Coronavirus pandemic, virtual school expose rural Delaware’s broadband deficiency

T.S. Smith & Sons farm in Bridgeville, Delaware. (Courtesy of the Delaware Department of Agriculture)

T.S. Smith & Sons farm in Bridgeville, Delaware. (Courtesy of the Delaware Department of Agriculture)

With the coronavirus pandemic, access to the internet has become more essential than ever. People living in parts of rural Delaware where internet access is spotty are at risk of missing out on online classes for their children, as well as web-based health care and other benefits of technology.

“At this stage in 2020, broadband is essential. It’s as essential as any other public utility, like water and electric,” said James Collins, Delaware’s chief information officer. “We still have, as identified in our action plan, broadband deserts in our state that we’ve been working relentlessly to eliminate.”

The lack of access really showed up in the Woodbridge School District in southwestern Sussex County, as students transitioned earlier this year to all-virtual schooling.

“Nearly 30% of our families could not access the internet, or had really poor connectivity,” said Elyse Baerga, the district’s supervisor of student services. “We had teachers struggling to provide instructions from home who couldn’t access it, students who we couldn’t reach, and we had to be really creative in a challenging situation that seemed almost insurmountable.”

The Woodbridge district covers the backbone of Delaware’s agriculture industry, with more acres of arable land under cultivation than anywhere else in the state, according to Sussex County officials. All that farmland means homes are far from one another, making it more costly for communications companies to build fiber line connections to get those families online.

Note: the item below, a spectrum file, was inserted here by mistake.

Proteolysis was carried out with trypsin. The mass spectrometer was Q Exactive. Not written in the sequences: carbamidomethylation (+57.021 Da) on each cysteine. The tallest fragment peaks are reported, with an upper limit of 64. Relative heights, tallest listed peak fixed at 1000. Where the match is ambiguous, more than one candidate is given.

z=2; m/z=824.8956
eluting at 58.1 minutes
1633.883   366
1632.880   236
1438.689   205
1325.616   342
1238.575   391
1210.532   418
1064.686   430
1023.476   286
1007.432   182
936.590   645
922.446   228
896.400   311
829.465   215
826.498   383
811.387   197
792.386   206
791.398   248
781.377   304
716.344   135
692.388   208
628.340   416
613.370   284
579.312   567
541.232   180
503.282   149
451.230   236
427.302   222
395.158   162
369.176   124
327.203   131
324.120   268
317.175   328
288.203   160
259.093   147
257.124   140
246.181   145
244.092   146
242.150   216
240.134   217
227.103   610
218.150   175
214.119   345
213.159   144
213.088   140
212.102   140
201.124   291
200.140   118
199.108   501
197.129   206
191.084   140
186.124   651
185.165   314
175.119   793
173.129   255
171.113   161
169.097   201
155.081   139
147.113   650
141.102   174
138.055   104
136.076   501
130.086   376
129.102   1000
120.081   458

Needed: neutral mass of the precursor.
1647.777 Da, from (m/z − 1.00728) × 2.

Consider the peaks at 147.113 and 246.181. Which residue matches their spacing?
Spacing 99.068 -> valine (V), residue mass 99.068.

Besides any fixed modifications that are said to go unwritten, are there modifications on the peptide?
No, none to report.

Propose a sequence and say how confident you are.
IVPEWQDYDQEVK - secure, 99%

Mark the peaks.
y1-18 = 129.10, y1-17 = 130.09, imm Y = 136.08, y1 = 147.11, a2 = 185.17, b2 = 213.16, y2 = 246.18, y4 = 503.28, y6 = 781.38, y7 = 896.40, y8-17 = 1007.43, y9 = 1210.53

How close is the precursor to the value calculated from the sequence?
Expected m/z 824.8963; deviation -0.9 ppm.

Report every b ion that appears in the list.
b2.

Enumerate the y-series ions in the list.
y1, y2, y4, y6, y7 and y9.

On Monday, Gov. John Carney said the state was accelerating its efforts to incentivize companies to make those connections.

“Over the last two years, Delaware has worked to eliminate internet deserts and make high-speed internet a reality for all Delawareans,” Carney said. “These funds will help us build additional broadband infrastructure, identify areas where we need to improve internet speeds, and eliminate barriers so that Delaware families can have quality internet.”

The state will use $20 million from federal CARES Act funding to complete, four months ahead of schedule, 15 towers that will beam a broadband signal to homes. The state’s Rural Wireless Broadband Initiative will provide service to 1,500 residents, with the potential for expansion.

“It’s very expensive to run fiber to a resident,” Collins said. That cost tops $20,000 per mile in some locations. “The best strategy for rural areas is a wireless strategy.”

Rural residents can sign up for access through service provider Bloosurf for $60 or $80 depending on the size of their families. Discounts are also available for low-income residents.

“We’re going to purchase broadband services in bulk for low-income families,” Collins said. The state will provide vouchers to families identified with help from the Department of Social Services and the school districts.

As students in Woodbridge and other districts prepare to return for either all online schooling or a hybrid of online and in-person learning, staying connected is considered a vital part of a student’s success.

To determine how much more work needs to be done to improve connectivity and internet speeds, the state will also conduct a survey of connection speeds that will inform where improvements can be made.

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